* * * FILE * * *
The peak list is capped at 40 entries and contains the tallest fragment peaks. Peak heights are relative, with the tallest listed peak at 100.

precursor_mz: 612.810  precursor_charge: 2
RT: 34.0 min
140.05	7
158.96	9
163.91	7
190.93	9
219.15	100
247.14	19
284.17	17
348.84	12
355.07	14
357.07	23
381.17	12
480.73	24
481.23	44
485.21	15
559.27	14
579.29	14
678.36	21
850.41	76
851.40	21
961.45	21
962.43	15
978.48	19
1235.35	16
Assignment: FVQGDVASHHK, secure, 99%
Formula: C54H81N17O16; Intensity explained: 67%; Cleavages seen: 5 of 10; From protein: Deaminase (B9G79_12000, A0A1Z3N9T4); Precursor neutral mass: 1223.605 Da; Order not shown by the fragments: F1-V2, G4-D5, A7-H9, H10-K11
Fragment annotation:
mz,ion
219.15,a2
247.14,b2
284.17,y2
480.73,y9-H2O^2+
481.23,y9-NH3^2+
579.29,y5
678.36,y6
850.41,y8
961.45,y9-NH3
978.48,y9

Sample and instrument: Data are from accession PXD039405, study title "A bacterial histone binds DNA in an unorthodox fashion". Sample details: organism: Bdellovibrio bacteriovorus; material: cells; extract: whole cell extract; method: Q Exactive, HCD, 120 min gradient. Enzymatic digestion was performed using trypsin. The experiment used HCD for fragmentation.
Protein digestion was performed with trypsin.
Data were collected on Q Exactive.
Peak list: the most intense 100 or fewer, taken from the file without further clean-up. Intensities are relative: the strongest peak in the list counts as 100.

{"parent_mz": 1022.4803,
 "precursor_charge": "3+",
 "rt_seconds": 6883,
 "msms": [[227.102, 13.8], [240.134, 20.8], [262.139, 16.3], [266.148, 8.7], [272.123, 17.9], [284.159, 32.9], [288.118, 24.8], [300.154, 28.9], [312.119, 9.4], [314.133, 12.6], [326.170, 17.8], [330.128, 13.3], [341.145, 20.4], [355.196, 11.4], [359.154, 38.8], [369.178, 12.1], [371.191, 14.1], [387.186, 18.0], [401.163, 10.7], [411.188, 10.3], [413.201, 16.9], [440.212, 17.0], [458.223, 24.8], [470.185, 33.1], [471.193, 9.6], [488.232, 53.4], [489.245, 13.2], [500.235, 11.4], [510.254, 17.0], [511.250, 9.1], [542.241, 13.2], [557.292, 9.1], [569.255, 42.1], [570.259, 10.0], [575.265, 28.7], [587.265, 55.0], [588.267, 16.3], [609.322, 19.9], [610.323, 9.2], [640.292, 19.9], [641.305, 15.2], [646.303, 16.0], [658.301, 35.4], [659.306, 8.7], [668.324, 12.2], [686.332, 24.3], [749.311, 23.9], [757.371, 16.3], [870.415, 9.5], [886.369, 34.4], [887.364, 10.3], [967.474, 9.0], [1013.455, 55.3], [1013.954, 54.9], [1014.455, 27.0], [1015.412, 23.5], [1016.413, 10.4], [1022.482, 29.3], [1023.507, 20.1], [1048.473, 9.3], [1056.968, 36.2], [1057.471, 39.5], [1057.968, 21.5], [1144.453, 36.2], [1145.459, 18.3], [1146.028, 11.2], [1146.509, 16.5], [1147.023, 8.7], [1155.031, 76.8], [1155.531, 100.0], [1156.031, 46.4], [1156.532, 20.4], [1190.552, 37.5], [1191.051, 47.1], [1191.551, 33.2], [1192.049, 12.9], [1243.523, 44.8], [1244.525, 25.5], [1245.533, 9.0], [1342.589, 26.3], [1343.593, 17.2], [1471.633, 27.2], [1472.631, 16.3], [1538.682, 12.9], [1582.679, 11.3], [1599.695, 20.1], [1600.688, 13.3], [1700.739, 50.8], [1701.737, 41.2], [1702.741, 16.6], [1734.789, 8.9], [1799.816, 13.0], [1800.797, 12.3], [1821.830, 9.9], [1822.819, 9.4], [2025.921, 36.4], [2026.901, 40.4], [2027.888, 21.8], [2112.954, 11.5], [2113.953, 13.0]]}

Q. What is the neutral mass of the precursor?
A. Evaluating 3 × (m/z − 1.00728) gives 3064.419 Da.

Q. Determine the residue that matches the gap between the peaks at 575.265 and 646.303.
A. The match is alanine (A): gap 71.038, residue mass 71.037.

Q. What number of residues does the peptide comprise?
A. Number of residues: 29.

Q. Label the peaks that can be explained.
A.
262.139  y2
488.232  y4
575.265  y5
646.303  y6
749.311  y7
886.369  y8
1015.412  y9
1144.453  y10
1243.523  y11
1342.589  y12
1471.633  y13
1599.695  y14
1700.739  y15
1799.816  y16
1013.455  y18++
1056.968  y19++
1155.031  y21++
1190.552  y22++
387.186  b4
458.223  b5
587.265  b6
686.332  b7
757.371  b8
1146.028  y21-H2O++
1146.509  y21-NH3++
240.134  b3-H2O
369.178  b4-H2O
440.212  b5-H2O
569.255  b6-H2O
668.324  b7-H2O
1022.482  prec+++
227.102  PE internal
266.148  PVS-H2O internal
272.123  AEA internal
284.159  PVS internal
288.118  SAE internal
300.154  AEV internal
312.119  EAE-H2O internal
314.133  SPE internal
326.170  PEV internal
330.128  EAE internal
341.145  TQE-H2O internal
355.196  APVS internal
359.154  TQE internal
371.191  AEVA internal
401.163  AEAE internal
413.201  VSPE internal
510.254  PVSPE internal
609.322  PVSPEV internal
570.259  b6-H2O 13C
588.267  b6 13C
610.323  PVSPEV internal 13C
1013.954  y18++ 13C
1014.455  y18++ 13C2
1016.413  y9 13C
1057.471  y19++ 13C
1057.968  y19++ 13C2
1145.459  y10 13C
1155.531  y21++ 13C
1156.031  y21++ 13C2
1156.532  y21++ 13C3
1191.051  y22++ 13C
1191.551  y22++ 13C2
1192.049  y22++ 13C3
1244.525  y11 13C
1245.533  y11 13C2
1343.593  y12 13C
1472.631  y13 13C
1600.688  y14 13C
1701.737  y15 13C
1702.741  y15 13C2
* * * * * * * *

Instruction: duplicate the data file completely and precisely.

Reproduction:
The peak list is capped at 40 entries and contains the tallest fragment peaks. Peak heights are relative, with the tallest listed peak at 100.

precursor_mz: 612.810  precursor_charge: 2
RT: 34.0 min
140.05	7
158.96	9
163.91	7
190.93	9
219.15	100
247.14	19
284.17	17
348.84	12
355.07	14
357.07	23
381.17	12
480.73	24
481.23	44
485.21	15
559.27	14
579.29	14
678.36	21
850.41	76
851.40	21
961.45	21
962.43	15
978.48	19
1235.35	16
Assignment: FVQGDVASHHK, secure, 99%
Formula: C54H81N17O16; Intensity explained: 67%; Cleavages seen: 5 of 10; From protein: Deaminase (B9G79_12000, A0A1Z3N9T4); Precursor neutral mass: 1223.605 Da; Order not shown by the fragments: F1-V2, G4-D5, A7-H9, H10-K11
Fragment annotation:
mz,ion
219.15,a2
247.14,b2
284.17,y2
480.73,y9-H2O^2+
481.23,y9-NH3^2+
579.29,y5
678.36,y6
850.41,y8
961.45,y9-NH3
978.48,y9

Sample and instrument: Data are from accession PXD039405, study title "A bacterial histone binds DNA in an unorthodox fashion". Sample details: organism: Bdellovibrio bacteriovorus; material: cells; extract: whole cell extract; method: Q Exactive, HCD, 120 min gradient. Enzymatic digestion was performed using trypsin. The experiment used HCD for fragmentation.
Protein digestion was performed with trypsin.
Data were collected on Q Exactive.
Peak list: the most intense 100 or fewer, taken from the file without further clean-up. Intensities are relative: the strongest peak in the list counts as 100.

{"parent_mz": 1022.4803,
 "precursor_charge": "3+",
 "rt_seconds": 6883,
 "msms": [[227.102, 13.8], [240.134, 20.8], [262.139, 16.3], [266.148, 8.7], [272.123, 17.9], [284.159, 32.9], [288.118, 24.8], [300.154, 28.9], [312.119, 9.4], [314.133, 12.6], [326.170, 17.8], [330.128, 13.3], [341.145, 20.4], [355.196, 11.4], [359.154, 38.8], [369.178, 12.1], [371.191, 14.1], [387.186, 18.0], [401.163, 10.7], [411.188, 10.3], [413.201, 16.9], [440.212, 17.0], [458.223, 24.8], [470.185, 33.1], [471.193, 9.6], [488.232, 53.4], [489.245, 13.2], [500.235, 11.4], [510.254, 17.0], [511.250, 9.1], [542.241, 13.2], [557.292, 9.1], [569.255, 42.1], [570.259, 10.0], [575.265, 28.7], [587.265, 55.0], [588.267, 16.3], [609.322, 19.9], [610.323, 9.2], [640.292, 19.9], [641.305, 15.2], [646.303, 16.0], [658.301, 35.4], [659.306, 8.7], [668.324, 12.2], [686.332, 24.3], [749.311, 23.9], [757.371, 16.3], [870.415, 9.5], [886.369, 34.4], [887.364, 10.3], [967.474, 9.0], [1013.455, 55.3], [1013.954, 54.9], [1014.455, 27.0], [1015.412, 23.5], [1016.413, 10.4], [1022.482, 29.3], [1023.507, 20.1], [1048.473, 9.3], [1056.968, 36.2], [1057.471, 39.5], [1057.968, 21.5], [1144.453, 36.2], [1145.459, 18.3], [1146.028, 11.2], [1146.509, 16.5], [1147.023, 8.7], [1155.031, 76.8], [1155.531, 100.0], [1156.031, 46.4], [1156.532, 20.4], [1190.552, 37.5], [1191.051, 47.1], [1191.551, 33.2], [1192.049, 12.9], [1243.523, 44.8], [1244.525, 25.5], [1245.533, 9.0], [1342.589, 26.3], [1343.593, 17.2], [1471.633, 27.2], [1472.631, 16.3], [1538.682, 12.9], [1582.679, 11.3], [1599.695, 20.1], [1600.688, 13.3], [1700.739, 50.8], [1701.737, 41.2], [1702.741, 16.6], [1734.789, 8.9], [1799.816, 13.0], [1800.797, 12.3], [1821.830, 9.9], [1822.819, 9.4], [2025.921, 36.4], [2026.901, 40.4], [2027.888, 21.8], [2112.954, 11.5], [2113.953, 13.0]]}

Q. What is the neutral mass of the precursor?
A. Evaluating 3 × (m/z − 1.00728) gives 3064.419 Da.

Q. Determine the residue that matches the gap between the peaks at 575.265 and 646.303.
A. The match is alanine (A): gap 71.038, residue mass 71.037.

Q. What number of residues does the peptide comprise?
A. Number of residues: 29.

Q. Label the peaks that can be explained.
A.
262.139  y2
488.232  y4
575.265  y5
646.303  y6
749.311  y7
886.369  y8
1015.412  y9
1144.453  y10
1243.523  y11
1342.589  y12
1471.633  y13
1599.695  y14
1700.739  y15
1799.816  y16
1013.455  y18++
1056.968  y19++
1155.031  y21++
1190.552  y22++
387.186  b4
458.223  b5
587.265  b6
686.332  b7
757.371  b8
1146.028  y21-H2O++
1146.509  y21-NH3++
240.134  b3-H2O
369.178  b4-H2O
440.212  b5-H2O
569.255  b6-H2O
668.324  b7-H2O
1022.482  prec+++
227.102  PE internal
266.148  PVS-H2O internal
272.123  AEA internal
284.159  PVS internal
288.118  SAE internal
300.154  AEV internal
312.119  EAE-H2O internal
314.133  SPE internal
326.170  PEV internal
330.128  EAE internal
341.145  TQE-H2O internal
355.196  APVS internal
359.154  TQE internal
371.191  AEVA internal
401.163  AEAE internal
413.201  VSPE internal
510.254  PVSPE internal
609.322  PVSPEV internal
570.259  b6-H2O 13C
588.267  b6 13C
610.323  PVSPEV internal 13C
1013.954  y18++ 13C
1014.455  y18++ 13C2
1016.413  y9 13C
1057.471  y19++ 13C
1057.968  y19++ 13C2
1145.459  y10 13C
1155.531  y21++ 13C
1156.031  y21++ 13C2
1156.532  y21++ 13C3
1191.051  y22++ 13C
1191.551  y22++ 13C2
1192.049  y22++ 13C3
1244.525  y11 13C
1245.533  y11 13C2
1343.593  y12 13C
1472.631  y13 13C
1600.688  y14 13C
1701.737  y15 13C
1702.741  y15 13C2